Americans to Obama: Enforcement Not Amnesty
With Congress mercifully away on its August recess, now is a good time to evaluate what’s happened and what might happen regarding the ever-contentious, endless immigration haggle. President Obama has more than once promised to issue a far-reaching executive order amnesty that would grant legal status and work permits to between 5-10 million aliens. While preparing his new directive, Obama defends himself by claiming that the immigration system is broken and that the House of Representatives is dysfunctional. Obama has to move, he says, because Congress won’t.
If the immigration system is broken, as advocates for more immigration are so fond of saying, then the federalÃ‚: government has no one to blame but itself. Since the 1986 Immigration Reform and Control Act passed, efforts to enforce the law have been few and far between. IRCA promised that, in exchange for amnesty for 2.5 million aliens, the border would be secured and internal enforcement stiffened. Amnesty happened; enforcement didn’t. As a result, the illegal immigration population soared from zero (after the 1986 illegal immigrants were legalized) to today’s 12 million. Additionally, dozens of visa categories have been created during the last 25 years which ease entry and grant permanent residency for millions more. The U.S. accepts nearly 1 million legal immigrants every year, a fact rarely mentioned when Congress debates immigration.
When the House refused to take up the massive Senate bill passed last year, it was doing its job, not shirking its responsibility. Obama’s response to an unconvinced House should be to work harder to reach an accord, which would mean compromising and pushing the Senate to bend also, something neither appear disposed to do.
Instead Obama, for political reasons, may opt for an executive power grab. Obama perceives that a huge amnesty would energize his Democratic base, especially Hispanic voters and could put the House back in play for the November mid-term election. By giving legal status to millions of illegal immigrants, Obama may even prompt the House to begin impeachment hearings, something critics think the president wants to help him further gin up his base.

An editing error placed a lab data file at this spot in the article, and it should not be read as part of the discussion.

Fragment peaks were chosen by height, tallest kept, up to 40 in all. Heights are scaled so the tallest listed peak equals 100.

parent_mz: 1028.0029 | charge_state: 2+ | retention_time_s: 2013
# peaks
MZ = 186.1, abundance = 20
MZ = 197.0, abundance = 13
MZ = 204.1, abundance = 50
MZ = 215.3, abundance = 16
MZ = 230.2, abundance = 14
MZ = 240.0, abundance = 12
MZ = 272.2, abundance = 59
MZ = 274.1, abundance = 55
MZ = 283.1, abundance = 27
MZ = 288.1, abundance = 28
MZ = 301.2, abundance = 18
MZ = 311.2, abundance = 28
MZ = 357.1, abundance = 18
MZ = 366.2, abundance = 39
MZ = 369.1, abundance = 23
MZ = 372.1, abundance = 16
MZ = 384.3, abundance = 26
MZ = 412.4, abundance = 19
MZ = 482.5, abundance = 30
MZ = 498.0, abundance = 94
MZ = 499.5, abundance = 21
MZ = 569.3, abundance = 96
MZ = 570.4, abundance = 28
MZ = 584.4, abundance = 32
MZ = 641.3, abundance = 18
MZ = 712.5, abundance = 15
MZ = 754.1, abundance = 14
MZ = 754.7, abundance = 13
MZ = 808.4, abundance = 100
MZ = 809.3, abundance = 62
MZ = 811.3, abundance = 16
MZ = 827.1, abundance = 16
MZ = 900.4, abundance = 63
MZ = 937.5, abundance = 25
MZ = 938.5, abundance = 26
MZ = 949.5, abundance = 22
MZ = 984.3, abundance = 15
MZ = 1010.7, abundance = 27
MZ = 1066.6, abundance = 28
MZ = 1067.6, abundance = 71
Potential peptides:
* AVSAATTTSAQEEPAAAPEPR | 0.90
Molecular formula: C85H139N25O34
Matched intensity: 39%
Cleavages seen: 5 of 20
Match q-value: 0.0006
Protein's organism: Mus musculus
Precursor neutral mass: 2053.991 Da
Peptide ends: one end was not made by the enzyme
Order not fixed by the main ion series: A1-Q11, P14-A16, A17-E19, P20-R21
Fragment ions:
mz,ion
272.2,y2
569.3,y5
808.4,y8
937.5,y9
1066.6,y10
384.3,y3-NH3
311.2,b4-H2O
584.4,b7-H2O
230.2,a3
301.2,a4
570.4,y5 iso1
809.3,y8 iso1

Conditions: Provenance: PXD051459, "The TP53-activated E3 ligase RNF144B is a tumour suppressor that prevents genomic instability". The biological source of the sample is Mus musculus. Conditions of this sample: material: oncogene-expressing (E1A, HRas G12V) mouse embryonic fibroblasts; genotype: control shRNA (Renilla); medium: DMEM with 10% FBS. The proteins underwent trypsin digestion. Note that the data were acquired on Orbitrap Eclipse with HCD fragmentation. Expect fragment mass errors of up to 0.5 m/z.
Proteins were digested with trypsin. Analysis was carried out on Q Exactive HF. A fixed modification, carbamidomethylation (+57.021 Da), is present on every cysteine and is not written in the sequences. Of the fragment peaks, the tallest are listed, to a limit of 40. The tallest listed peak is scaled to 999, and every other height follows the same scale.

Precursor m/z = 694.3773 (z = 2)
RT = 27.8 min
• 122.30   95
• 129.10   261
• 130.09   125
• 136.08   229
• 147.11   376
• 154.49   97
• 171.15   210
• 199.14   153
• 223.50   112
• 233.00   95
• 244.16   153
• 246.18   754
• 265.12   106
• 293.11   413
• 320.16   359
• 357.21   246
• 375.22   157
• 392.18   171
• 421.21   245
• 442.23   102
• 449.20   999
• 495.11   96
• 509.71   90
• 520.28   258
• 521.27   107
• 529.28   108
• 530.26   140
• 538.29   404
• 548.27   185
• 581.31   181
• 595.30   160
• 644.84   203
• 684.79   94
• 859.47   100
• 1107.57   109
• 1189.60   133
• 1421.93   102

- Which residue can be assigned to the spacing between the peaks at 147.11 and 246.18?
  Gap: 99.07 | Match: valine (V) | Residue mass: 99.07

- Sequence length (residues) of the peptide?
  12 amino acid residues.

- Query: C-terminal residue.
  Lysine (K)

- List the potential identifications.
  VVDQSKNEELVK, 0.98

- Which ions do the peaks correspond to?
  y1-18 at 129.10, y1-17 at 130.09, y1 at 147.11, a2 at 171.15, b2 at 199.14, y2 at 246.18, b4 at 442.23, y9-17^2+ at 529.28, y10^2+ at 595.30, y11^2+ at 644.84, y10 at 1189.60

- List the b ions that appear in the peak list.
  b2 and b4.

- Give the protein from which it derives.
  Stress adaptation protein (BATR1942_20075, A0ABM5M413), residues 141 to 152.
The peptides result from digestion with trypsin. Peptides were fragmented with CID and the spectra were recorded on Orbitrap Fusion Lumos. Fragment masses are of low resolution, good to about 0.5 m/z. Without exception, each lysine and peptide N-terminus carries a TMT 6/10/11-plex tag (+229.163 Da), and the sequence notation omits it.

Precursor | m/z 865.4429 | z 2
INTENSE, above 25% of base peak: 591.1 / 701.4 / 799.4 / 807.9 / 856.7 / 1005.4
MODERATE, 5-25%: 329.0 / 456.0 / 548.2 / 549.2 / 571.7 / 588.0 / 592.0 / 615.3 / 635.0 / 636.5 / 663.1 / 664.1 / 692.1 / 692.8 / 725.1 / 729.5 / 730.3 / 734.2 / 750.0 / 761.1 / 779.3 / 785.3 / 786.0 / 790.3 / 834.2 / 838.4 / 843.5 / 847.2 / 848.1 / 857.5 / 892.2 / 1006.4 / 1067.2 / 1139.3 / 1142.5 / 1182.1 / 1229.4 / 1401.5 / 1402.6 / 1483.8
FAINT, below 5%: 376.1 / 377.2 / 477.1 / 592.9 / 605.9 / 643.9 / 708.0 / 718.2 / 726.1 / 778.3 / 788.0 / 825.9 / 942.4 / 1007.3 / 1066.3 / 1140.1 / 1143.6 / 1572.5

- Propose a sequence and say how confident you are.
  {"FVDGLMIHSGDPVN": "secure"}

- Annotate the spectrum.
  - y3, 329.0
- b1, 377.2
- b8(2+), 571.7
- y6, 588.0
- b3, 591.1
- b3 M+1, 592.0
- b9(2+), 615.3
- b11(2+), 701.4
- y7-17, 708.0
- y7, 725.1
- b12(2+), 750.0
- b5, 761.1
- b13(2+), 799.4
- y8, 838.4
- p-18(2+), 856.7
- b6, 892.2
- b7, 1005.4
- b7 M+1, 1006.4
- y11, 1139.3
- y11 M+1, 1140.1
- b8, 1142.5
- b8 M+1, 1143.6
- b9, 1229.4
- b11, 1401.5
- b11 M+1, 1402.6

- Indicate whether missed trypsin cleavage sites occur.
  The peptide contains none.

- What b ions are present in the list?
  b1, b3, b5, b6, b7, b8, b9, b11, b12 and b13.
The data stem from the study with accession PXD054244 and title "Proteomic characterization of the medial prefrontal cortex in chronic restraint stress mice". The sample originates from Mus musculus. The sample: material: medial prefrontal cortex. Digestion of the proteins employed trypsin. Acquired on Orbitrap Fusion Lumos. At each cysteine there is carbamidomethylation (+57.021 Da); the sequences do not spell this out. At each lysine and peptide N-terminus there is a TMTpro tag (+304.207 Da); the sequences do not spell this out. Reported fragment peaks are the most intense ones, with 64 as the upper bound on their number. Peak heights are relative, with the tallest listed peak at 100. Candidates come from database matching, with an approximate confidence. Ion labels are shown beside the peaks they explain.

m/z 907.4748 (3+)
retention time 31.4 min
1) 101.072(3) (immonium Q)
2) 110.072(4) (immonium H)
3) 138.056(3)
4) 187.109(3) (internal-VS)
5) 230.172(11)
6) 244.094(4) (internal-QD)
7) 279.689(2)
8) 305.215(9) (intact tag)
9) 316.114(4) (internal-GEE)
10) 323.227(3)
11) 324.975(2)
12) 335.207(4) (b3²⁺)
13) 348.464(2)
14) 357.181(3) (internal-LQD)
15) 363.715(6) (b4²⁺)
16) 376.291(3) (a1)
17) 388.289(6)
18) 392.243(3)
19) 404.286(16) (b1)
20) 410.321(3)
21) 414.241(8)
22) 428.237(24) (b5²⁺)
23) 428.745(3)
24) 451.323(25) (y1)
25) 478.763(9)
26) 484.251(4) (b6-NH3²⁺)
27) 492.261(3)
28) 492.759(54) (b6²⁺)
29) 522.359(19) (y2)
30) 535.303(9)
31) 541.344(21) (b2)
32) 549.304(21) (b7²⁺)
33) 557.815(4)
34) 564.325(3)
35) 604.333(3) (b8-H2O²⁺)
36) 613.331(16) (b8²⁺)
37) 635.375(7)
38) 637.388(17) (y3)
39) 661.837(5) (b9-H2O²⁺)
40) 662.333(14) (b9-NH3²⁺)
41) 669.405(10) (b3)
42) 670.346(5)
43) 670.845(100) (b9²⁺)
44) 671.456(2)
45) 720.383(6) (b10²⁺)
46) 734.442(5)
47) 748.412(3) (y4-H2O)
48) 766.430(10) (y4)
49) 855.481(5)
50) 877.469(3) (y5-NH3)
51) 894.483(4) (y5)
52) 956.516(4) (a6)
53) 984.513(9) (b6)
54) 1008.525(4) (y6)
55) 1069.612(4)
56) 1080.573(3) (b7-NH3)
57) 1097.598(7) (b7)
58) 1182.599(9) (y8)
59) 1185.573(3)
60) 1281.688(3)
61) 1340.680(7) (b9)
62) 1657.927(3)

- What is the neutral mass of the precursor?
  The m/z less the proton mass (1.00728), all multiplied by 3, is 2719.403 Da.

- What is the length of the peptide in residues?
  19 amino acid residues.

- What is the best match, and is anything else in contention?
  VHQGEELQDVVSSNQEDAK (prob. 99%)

In 2012, an Obama executive action gave deferred action from deportation to some young illegal immigrants, a policy known as DACA. Earlier, the House had defeated DACA. Obama’s unconstitutional DACA benefited comparatively few illegal aliens. And because the approximately 600,000 who gained legal status represent a relatively small percentage of the total illegal immigrant population, most Americans reluctantly let Obama’s pardon of them slide. But 5 million plus work permits during a period of high American unemployment is a whole different story and represents an executive overreach so grave that the House might be forced to impeach.
Obama has on multiple occasions insisted that the Constitution doesn’t allow him to unilaterally change the law. In 2011 when he addressed the National Council of La Raza, Obama said: “I swore an oath to uphold the laws on the books…Now I know some people want me to bypass Congress and change the [immigration] laws on my own…That’s not how our Constitution is written.”
Suddenly though, Obama has changed his mind even though an executive order pardon for illegal immigrants would, like DACA, send another welcoming message to would be aliens: If you can get to the U.S., eventually you’ll be legalized.
Recent Reuters/IPSOS polling found that 70 percent of Americans think that illegal immigration threatens the nation’s customs, economy and ultimately its sovereignty. Americans message to the president is clear: Enforcement, not amnesty. The next few weeks will tell if Obama got the memo.
Joe Guzzardi is a Californians for Population Stabilization Senior Writing Fellow whose columns have been syndicated since 1987. Contact him at: firstname.lastname@example.org.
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